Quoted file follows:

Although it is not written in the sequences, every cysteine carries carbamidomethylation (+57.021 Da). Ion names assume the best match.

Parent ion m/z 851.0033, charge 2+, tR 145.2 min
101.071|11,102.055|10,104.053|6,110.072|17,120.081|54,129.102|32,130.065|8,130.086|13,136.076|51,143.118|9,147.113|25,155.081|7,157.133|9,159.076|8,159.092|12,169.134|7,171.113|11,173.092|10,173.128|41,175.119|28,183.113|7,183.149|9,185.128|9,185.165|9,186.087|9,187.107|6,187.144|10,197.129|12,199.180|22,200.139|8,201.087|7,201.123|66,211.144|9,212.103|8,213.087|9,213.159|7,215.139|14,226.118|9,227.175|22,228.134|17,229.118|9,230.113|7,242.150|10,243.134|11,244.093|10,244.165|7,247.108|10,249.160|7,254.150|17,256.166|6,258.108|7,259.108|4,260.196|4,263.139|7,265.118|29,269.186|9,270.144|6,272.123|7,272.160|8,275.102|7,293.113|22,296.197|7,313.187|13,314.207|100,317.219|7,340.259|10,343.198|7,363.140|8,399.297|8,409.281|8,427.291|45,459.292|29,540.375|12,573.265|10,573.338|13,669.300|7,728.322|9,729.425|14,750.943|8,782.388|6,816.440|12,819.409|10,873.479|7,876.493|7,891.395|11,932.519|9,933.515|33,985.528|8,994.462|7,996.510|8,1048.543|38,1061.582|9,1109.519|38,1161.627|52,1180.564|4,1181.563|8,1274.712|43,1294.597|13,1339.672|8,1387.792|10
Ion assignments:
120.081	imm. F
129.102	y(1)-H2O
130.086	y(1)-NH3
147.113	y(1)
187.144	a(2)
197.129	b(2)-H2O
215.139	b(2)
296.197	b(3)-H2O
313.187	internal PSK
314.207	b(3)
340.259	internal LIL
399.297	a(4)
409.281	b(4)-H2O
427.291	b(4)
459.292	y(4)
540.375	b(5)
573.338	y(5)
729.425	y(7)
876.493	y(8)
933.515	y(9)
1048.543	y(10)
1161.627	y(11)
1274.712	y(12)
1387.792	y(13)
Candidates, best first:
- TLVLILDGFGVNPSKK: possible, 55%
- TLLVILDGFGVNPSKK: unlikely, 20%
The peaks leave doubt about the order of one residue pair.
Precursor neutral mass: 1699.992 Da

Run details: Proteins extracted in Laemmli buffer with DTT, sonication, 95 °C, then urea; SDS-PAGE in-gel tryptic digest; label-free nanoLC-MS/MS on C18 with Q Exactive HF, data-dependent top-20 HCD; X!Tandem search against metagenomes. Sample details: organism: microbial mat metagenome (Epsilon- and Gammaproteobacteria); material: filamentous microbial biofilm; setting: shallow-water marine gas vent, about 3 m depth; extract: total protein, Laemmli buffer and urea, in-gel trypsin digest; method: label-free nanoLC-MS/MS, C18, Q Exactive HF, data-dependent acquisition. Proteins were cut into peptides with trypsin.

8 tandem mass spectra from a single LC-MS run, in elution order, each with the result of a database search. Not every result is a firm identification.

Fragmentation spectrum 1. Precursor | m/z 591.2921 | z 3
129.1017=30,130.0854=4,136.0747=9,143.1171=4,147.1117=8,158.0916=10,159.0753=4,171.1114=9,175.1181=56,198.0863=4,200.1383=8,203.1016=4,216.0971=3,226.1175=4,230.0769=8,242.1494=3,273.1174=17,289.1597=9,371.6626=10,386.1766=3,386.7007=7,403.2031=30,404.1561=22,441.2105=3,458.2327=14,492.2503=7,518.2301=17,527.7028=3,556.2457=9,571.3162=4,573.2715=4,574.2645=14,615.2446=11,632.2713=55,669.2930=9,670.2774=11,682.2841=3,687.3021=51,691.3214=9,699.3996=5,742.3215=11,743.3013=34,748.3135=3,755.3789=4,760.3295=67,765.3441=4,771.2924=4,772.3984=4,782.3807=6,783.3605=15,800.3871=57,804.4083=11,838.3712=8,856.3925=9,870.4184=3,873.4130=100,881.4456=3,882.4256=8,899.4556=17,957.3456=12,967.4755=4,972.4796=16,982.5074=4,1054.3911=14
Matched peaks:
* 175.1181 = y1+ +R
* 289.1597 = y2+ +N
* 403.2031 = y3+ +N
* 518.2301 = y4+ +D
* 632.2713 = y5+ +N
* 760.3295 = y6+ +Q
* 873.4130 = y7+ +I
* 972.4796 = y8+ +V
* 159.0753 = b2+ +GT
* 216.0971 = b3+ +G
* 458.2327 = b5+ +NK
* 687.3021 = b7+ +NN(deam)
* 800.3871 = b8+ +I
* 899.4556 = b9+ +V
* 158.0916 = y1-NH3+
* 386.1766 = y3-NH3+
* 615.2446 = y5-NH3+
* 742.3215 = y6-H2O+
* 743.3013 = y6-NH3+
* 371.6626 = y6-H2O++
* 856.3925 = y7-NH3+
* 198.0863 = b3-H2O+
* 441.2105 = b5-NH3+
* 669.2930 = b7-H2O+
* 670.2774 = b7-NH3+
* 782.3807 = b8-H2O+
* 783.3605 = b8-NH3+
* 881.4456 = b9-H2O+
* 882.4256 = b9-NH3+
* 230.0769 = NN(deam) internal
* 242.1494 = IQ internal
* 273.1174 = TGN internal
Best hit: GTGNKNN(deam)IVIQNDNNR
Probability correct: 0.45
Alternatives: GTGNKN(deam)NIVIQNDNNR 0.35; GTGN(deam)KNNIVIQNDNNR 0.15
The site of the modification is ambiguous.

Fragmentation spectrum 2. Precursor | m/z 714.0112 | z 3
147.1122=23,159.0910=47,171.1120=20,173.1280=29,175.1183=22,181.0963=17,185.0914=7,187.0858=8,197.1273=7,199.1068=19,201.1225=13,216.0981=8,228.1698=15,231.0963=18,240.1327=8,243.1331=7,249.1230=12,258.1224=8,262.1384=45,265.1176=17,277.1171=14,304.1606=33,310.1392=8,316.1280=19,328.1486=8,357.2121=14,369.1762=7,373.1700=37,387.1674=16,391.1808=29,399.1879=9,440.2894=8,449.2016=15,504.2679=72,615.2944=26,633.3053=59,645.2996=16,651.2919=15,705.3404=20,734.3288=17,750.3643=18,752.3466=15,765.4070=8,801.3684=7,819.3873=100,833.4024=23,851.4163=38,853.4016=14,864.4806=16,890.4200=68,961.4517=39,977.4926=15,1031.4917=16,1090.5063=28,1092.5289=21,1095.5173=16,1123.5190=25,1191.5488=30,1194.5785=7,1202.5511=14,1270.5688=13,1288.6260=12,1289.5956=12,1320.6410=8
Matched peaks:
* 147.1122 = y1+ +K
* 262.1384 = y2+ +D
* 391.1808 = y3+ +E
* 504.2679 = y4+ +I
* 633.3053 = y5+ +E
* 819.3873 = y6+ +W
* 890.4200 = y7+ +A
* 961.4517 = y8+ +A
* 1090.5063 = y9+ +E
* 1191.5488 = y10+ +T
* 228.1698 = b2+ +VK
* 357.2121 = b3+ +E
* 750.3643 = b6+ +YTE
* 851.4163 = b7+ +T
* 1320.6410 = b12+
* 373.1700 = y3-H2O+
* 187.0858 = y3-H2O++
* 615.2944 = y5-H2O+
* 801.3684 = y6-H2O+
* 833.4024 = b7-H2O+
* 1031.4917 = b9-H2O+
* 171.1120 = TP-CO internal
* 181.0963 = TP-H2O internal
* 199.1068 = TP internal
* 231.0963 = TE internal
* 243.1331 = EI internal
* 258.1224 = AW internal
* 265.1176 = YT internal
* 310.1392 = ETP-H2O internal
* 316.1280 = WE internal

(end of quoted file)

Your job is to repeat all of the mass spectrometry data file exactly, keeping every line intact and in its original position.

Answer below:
Although it is not written in the sequences, every cysteine carries carbamidomethylation (+57.021 Da). Ion names assume the best match.

Parent ion m/z 851.0033, charge 2+, tR 145.2 min
101.071|11,102.055|10,104.053|6,110.072|17,120.081|54,129.102|32,130.065|8,130.086|13,136.076|51,143.118|9,147.113|25,155.081|7,157.133|9,159.076|8,159.092|12,169.134|7,171.113|11,173.092|10,173.128|41,175.119|28,183.113|7,183.149|9,185.128|9,185.165|9,186.087|9,187.107|6,187.144|10,197.129|12,199.180|22,200.139|8,201.087|7,201.123|66,211.144|9,212.103|8,213.087|9,213.159|7,215.139|14,226.118|9,227.175|22,228.134|17,229.118|9,230.113|7,242.150|10,243.134|11,244.093|10,244.165|7,247.108|10,249.160|7,254.150|17,256.166|6,258.108|7,259.108|4,260.196|4,263.139|7,265.118|29,269.186|9,270.144|6,272.123|7,272.160|8,275.102|7,293.113|22,296.197|7,313.187|13,314.207|100,317.219|7,340.259|10,343.198|7,363.140|8,399.297|8,409.281|8,427.291|45,459.292|29,540.375|12,573.265|10,573.338|13,669.300|7,728.322|9,729.425|14,750.943|8,782.388|6,816.440|12,819.409|10,873.479|7,876.493|7,891.395|11,932.519|9,933.515|33,985.528|8,994.462|7,996.510|8,1048.543|38,1061.582|9,1109.519|38,1161.627|52,1180.564|4,1181.563|8,1274.712|43,1294.597|13,1339.672|8,1387.792|10
Ion assignments:
120.081	imm. F
129.102	y(1)-H2O
130.086	y(1)-NH3
147.113	y(1)
187.144	a(2)
197.129	b(2)-H2O
215.139	b(2)
296.197	b(3)-H2O
313.187	internal PSK
314.207	b(3)
340.259	internal LIL
399.297	a(4)
409.281	b(4)-H2O
427.291	b(4)
459.292	y(4)
540.375	b(5)
573.338	y(5)
729.425	y(7)
876.493	y(8)
933.515	y(9)
1048.543	y(10)
1161.627	y(11)
1274.712	y(12)
1387.792	y(13)
Candidates, best first:
- TLVLILDGFGVNPSKK: possible, 55%
- TLLVILDGFGVNPSKK: unlikely, 20%
The peaks leave doubt about the order of one residue pair.
Precursor neutral mass: 1699.992 Da

Run details: Proteins extracted in Laemmli buffer with DTT, sonication, 95 °C, then urea; SDS-PAGE in-gel tryptic digest; label-free nanoLC-MS/MS on C18 with Q Exactive HF, data-dependent top-20 HCD; X!Tandem search against metagenomes. Sample details: organism: microbial mat metagenome (Epsilon- and Gammaproteobacteria); material: filamentous microbial biofilm; setting: shallow-water marine gas vent, about 3 m depth; extract: total protein, Laemmli buffer and urea, in-gel trypsin digest; method: label-free nanoLC-MS/MS, C18, Q Exactive HF, data-dependent acquisition. Proteins were cut into peptides with trypsin.

8 tandem mass spectra from a single LC-MS run, in elution order, each with the result of a database search. Not every result is a firm identification.

Fragmentation spectrum 1. Precursor | m/z 591.2921 | z 3
129.1017=30,130.0854=4,136.0747=9,143.1171=4,147.1117=8,158.0916=10,159.0753=4,171.1114=9,175.1181=56,198.0863=4,200.1383=8,203.1016=4,216.0971=3,226.1175=4,230.0769=8,242.1494=3,273.1174=17,289.1597=9,371.6626=10,386.1766=3,386.7007=7,403.2031=30,404.1561=22,441.2105=3,458.2327=14,492.2503=7,518.2301=17,527.7028=3,556.2457=9,571.3162=4,573.2715=4,574.2645=14,615.2446=11,632.2713=55,669.2930=9,670.2774=11,682.2841=3,687.3021=51,691.3214=9,699.3996=5,742.3215=11,743.3013=34,748.3135=3,755.3789=4,760.3295=67,765.3441=4,771.2924=4,772.3984=4,782.3807=6,783.3605=15,800.3871=57,804.4083=11,838.3712=8,856.3925=9,870.4184=3,873.4130=100,881.4456=3,882.4256=8,899.4556=17,957.3456=12,967.4755=4,972.4796=16,982.5074=4,1054.3911=14
Matched peaks:
* 175.1181 = y1+ +R
* 289.1597 = y2+ +N
* 403.2031 = y3+ +N
* 518.2301 = y4+ +D
* 632.2713 = y5+ +N
* 760.3295 = y6+ +Q
* 873.4130 = y7+ +I
* 972.4796 = y8+ +V
* 159.0753 = b2+ +GT
* 216.0971 = b3+ +G
* 458.2327 = b5+ +NK
* 687.3021 = b7+ +NN(deam)
* 800.3871 = b8+ +I
* 899.4556 = b9+ +V
* 158.0916 = y1-NH3+
* 386.1766 = y3-NH3+
* 615.2446 = y5-NH3+
* 742.3215 = y6-H2O+
* 743.3013 = y6-NH3+
* 371.6626 = y6-H2O++
* 856.3925 = y7-NH3+
* 198.0863 = b3-H2O+
* 441.2105 = b5-NH3+
* 669.2930 = b7-H2O+
* 670.2774 = b7-NH3+
* 782.3807 = b8-H2O+
* 783.3605 = b8-NH3+
* 881.4456 = b9-H2O+
* 882.4256 = b9-NH3+
* 230.0769 = NN(deam) internal
* 242.1494 = IQ internal
* 273.1174 = TGN internal
Best hit: GTGNKNN(deam)IVIQNDNNR
Probability correct: 0.45
Alternatives: GTGNKN(deam)NIVIQNDNNR 0.35; GTGN(deam)KNNIVIQNDNNR 0.15
The site of the modification is ambiguous.

Fragmentation spectrum 2. Precursor | m/z 714.0112 | z 3
147.1122=23,159.0910=47,171.1120=20,173.1280=29,175.1183=22,181.0963=17,185.0914=7,187.0858=8,197.1273=7,199.1068=19,201.1225=13,216.0981=8,228.1698=15,231.0963=18,240.1327=8,243.1331=7,249.1230=12,258.1224=8,262.1384=45,265.1176=17,277.1171=14,304.1606=33,310.1392=8,316.1280=19,328.1486=8,357.2121=14,369.1762=7,373.1700=37,387.1674=16,391.1808=29,399.1879=9,440.2894=8,449.2016=15,504.2679=72,615.2944=26,633.3053=59,645.2996=16,651.2919=15,705.3404=20,734.3288=17,750.3643=18,752.3466=15,765.4070=8,801.3684=7,819.3873=100,833.4024=23,851.4163=38,853.4016=14,864.4806=16,890.4200=68,961.4517=39,977.4926=15,1031.4917=16,1090.5063=28,1092.5289=21,1095.5173=16,1123.5190=25,1191.5488=30,1194.5785=7,1202.5511=14,1270.5688=13,1288.6260=12,1289.5956=12,1320.6410=8
Matched peaks:
* 147.1122 = y1+ +K
* 262.1384 = y2+ +D
* 391.1808 = y3+ +E
* 504.2679 = y4+ +I
* 633.3053 = y5+ +E
* 819.3873 = y6+ +W
* 890.4200 = y7+ +A
* 961.4517 = y8+ +A
* 1090.5063 = y9+ +E
* 1191.5488 = y10+ +T
* 228.1698 = b2+ +VK
* 357.2121 = b3+ +E
* 750.3643 = b6+ +YTE
* 851.4163 = b7+ +T
* 1320.6410 = b12+
* 373.1700 = y3-H2O+
* 187.0858 = y3-H2O++
* 615.2944 = y5-H2O+
* 801.3684 = y6-H2O+
* 833.4024 = b7-H2O+
* 1031.4917 = b9-H2O+
* 171.1120 = TP-CO internal
* 181.0963 = TP-H2O internal
* 199.1068 = TP internal
* 231.0963 = TE internal
* 243.1331 = EI internal
* 258.1224 = AW internal
* 265.1176 = YT internal
* 310.1392 = ETP-H2O internal
* 316.1280 = WE internal